The Affordable Care Act encourages employers to offer incentive-based programs alongside the standard benefits package of health insurance, dental, vision, vacation days and so on. The purpose of an incentive-based program, such as offering a reward for quitting smoking, is to provide employees with a feeling of ownership over their own health. Wellness programs are intended to help your employees make healthier choices and improve their general wellness. When your employees are healthier, you may see fewer sick days, fewer nonpreventive visits to doctors and a reduction in overall health care spending. Sponsoring wellness programs can improve your bottom line in the long term.

While employer-offered wellness programs are encouraged, the Affordable Care Act does have rules that apply. There are two types of incentive programs you can offer.

Participatory Wellness Programs

Participatory wellness programs, provided alongside a benefits package, are typically offered regardless of the health status of an employee. Often, these programs consist of employers reimbursing employees for the cost of a gym membership or providing a reward for completing a health risk assessment. The Department of Labor states that a participatory wellness program does not require an employee to satisfy a particular standard or outcome. As an example, you could offer an incentive to an employee for attending an employer-offered seminar on healthy nutrition regardless of whether he alters his diet afterward. The hope, of course, is that the information will inspire your employee to make healthy choices going forward.

Health-Contingent Wellness Programs

The ACA also has standards for nondiscriminatory health-contingent wellness programs. There are two types of health-contingent wellness programs that you can incorporate into your existing benefits package. In an “activity-only” program, employees participate in certain activities related to a specific health factor, but the program requires no particular outcome of the activity. For example, you could reward employees who participate in a walking program.

In an “outcome-based” program, employees are required to meet predetermined health outcomes, such as maintaining healthy blood-pressure levels. In either type of program, the goal is always to improve employee health and reduce health-related costs for both employees and for you.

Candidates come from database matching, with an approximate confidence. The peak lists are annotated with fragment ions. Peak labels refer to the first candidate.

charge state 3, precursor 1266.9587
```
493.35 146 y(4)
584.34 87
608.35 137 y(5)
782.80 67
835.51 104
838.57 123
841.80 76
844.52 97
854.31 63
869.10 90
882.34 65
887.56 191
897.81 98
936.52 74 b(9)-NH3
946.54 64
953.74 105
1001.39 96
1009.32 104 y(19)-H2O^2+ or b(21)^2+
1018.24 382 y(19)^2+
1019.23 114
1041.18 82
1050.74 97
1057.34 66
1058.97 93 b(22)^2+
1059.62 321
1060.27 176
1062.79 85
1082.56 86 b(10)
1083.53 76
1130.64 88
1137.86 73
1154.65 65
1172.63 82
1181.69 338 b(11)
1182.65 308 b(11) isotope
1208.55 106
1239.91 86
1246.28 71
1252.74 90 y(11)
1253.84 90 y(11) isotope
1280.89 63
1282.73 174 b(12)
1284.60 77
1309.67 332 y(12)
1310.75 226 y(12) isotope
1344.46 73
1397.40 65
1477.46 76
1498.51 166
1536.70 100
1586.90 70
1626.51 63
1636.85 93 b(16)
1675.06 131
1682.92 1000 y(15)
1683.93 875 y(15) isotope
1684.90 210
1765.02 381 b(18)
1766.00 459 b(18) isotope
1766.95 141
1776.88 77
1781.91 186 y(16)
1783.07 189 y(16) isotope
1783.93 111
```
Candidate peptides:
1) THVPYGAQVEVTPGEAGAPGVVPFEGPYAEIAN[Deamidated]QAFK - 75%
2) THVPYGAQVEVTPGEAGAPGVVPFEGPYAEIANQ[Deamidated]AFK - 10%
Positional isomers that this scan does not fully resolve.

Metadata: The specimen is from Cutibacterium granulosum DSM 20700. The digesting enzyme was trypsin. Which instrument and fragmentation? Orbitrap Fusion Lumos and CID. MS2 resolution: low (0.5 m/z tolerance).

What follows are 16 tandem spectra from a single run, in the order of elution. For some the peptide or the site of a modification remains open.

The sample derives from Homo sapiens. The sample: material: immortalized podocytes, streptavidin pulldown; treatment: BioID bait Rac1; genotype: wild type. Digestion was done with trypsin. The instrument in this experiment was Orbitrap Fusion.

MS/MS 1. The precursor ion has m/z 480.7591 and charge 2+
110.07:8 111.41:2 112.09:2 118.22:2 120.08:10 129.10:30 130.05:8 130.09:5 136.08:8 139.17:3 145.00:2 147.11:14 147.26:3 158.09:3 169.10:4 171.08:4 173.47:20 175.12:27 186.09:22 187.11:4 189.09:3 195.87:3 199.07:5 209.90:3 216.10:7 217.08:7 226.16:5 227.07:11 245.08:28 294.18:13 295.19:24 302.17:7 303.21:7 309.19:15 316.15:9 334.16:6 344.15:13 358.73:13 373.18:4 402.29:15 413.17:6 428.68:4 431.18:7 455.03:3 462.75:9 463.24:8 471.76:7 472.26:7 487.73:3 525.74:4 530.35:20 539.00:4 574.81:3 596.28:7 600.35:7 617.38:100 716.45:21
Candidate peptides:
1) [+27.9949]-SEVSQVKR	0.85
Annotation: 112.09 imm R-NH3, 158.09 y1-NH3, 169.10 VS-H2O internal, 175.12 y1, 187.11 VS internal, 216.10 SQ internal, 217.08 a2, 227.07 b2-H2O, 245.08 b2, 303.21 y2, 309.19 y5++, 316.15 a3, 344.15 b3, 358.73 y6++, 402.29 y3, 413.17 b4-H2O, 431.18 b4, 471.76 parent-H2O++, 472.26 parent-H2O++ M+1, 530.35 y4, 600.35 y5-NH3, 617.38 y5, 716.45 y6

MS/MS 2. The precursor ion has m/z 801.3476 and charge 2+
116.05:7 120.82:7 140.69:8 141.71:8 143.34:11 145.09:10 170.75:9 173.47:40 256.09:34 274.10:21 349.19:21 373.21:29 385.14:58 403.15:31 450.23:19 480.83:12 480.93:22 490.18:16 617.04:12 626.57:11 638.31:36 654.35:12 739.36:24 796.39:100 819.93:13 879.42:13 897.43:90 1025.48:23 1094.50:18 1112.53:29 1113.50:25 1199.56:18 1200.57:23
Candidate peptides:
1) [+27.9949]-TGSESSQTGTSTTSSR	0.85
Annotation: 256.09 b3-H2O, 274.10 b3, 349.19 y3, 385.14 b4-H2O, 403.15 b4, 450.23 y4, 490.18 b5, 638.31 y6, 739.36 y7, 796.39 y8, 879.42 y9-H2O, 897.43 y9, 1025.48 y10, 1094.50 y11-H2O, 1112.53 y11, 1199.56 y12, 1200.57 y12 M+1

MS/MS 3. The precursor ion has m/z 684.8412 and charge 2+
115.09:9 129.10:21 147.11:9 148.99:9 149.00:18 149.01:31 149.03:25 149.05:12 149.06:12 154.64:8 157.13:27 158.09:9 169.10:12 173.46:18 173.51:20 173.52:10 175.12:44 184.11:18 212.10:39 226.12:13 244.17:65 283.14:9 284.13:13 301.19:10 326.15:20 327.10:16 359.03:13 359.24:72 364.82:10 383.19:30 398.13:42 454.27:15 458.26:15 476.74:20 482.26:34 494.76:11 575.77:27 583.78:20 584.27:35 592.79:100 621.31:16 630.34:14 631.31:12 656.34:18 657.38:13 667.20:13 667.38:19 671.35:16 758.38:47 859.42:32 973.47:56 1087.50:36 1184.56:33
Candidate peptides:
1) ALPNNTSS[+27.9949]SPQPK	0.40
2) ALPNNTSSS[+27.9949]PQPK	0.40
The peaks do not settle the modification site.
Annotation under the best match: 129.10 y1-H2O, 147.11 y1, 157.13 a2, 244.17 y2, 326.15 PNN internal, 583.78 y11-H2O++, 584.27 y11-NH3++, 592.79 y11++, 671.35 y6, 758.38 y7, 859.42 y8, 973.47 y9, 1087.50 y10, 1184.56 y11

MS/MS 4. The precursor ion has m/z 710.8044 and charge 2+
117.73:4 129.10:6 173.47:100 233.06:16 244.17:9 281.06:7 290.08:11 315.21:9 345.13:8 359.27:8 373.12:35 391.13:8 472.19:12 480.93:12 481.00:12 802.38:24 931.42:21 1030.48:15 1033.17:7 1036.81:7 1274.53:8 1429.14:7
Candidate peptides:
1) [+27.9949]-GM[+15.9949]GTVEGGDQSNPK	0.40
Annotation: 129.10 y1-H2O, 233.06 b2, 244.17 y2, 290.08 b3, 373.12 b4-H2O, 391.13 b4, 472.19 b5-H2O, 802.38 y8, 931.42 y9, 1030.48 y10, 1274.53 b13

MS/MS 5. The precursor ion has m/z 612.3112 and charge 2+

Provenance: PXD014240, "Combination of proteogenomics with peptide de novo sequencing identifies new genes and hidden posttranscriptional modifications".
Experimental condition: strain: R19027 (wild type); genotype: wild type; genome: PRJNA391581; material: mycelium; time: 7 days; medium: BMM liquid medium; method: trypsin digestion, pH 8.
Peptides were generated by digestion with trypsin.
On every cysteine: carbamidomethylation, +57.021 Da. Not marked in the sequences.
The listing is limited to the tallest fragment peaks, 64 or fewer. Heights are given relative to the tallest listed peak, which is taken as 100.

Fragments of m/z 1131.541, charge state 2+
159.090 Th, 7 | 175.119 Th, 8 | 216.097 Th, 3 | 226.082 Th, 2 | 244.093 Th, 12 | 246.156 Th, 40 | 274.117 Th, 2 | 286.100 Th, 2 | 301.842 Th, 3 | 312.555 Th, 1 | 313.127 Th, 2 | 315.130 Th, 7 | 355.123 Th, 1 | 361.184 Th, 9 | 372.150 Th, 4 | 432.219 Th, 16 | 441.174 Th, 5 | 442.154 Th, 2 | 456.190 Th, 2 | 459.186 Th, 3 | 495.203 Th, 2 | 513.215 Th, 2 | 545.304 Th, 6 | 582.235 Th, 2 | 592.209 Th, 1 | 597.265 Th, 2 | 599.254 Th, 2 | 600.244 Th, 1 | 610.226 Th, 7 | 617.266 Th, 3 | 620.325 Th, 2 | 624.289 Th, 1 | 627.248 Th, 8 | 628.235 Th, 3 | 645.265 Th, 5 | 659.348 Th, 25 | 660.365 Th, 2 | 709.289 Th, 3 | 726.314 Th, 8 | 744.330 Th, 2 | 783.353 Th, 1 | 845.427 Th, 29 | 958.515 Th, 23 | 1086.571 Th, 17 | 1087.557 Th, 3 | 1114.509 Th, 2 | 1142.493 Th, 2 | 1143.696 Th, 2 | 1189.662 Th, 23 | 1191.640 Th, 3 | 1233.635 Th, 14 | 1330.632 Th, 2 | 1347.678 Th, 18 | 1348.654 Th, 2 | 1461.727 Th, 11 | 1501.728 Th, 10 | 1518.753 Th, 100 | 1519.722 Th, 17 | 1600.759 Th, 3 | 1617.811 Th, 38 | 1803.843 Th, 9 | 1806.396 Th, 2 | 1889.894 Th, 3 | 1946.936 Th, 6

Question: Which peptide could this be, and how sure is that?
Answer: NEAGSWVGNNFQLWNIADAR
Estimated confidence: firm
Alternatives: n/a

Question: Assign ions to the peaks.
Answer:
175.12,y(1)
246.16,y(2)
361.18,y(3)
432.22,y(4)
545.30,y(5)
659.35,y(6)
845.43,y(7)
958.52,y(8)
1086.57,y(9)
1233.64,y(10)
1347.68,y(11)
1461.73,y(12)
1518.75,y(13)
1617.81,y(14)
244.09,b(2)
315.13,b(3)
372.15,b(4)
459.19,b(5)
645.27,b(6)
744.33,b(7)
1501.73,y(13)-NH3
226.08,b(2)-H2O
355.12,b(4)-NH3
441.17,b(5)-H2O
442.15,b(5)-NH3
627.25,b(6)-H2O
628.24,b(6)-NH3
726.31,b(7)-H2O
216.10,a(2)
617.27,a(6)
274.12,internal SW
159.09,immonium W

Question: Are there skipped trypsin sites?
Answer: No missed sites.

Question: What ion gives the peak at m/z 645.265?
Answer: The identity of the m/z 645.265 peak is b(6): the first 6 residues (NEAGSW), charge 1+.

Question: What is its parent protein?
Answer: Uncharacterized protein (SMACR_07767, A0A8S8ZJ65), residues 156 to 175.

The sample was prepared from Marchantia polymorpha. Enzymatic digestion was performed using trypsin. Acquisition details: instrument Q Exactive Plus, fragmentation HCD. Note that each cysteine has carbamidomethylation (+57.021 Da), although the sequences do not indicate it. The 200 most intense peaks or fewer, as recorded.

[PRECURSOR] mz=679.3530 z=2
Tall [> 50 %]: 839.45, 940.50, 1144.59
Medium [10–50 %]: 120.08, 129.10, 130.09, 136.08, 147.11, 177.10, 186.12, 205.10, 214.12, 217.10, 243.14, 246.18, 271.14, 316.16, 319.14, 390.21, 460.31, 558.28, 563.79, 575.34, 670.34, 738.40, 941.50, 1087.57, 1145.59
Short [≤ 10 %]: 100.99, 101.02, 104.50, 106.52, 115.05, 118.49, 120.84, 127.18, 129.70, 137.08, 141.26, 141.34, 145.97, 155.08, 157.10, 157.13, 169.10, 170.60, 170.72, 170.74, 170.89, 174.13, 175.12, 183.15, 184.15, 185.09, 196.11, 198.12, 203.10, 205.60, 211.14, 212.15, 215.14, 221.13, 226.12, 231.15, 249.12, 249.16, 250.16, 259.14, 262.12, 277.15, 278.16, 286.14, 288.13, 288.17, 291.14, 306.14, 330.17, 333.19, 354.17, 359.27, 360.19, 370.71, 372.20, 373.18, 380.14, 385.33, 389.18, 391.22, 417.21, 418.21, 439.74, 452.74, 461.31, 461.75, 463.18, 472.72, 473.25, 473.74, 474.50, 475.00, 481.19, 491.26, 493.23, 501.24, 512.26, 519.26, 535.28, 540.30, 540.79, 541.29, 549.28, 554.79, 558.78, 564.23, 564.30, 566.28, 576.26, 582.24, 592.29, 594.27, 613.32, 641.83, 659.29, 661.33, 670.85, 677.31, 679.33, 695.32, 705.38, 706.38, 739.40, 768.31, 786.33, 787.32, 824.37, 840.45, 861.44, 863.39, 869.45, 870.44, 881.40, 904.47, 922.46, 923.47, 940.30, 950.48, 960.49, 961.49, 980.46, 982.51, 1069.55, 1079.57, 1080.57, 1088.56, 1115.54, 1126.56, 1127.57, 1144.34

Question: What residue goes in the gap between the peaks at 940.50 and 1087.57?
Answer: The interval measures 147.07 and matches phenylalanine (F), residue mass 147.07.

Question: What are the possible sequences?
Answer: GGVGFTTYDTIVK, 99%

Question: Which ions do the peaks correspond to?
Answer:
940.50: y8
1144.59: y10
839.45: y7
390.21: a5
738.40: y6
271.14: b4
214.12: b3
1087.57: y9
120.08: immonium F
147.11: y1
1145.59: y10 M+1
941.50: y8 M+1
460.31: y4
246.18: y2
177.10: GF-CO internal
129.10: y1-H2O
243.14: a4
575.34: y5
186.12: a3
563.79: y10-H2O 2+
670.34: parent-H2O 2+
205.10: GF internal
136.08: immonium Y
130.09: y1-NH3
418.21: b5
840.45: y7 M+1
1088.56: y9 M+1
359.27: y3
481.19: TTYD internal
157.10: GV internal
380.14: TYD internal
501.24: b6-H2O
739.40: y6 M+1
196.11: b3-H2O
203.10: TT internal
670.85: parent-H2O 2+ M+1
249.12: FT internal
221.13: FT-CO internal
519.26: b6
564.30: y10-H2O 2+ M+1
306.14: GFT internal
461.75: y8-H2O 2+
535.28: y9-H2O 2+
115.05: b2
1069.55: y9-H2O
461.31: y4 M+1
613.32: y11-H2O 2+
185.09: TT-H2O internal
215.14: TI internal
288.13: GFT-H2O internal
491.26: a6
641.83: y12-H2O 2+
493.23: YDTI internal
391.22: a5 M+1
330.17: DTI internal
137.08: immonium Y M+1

Ensuring ACA Compliance

All wellness programs, regardless of the category, must meet the ACA standards. These programs must be intended to promote employee health or prevent disease. Additional standards related to the programs include the following:

  • There are times when existing medical conditions may prevent an employee from participating; therefore, it is now required that those employees are provided a way to alternatively qualify for any rewards or incentives offered.
  • All employees must have fair notice of an opportunity to participate in a program or qualify for an incentive. Should there be any medical or health issue that would prevent an employee from participating, ample notice will allow the employee to find alternative ways to participate.

Incentives and Limits

You can offer a variety of incentives to employees; the most common are cash, merchandise, travel vouchers and reductions in employee premiums within the offered health plan. The Office of the Federal Register states that the total reward offered to each employee cannot be worth more than 30 percent of the cost of premium that is paid for the employee’s health care. That means that if premiums for your health plan cost $7,000 per employee (regardless of how the costs are split between you and the employee), the wellness-program rewards cannot be worth more than $2,100. Smoking-cessation program rewards, however, can be worth up to 50 percent of the total cost, or $3,500 in the scenario above.

Complementing an existing benefits package with incentive-based wellness programs can encourage employees to take a vested interest in their health and well-being, reducing the overall costs associated with medical care and prescription drugs. By encouraging employees to participate in programs to improve their health, you can improve your company’s bottom line.

Allison Hutton is an experienced writer, editor, communications professional, researcher and social media consultant. During her more than 15 years of communications and writing experience, Allison has worked with a variety of clients, from small business owners to Fortune 500 companies. She has an M.S. in entertainment business, a B.A. in communication and lives in Pittsburgh, Pennsylvania, with her husband and four children.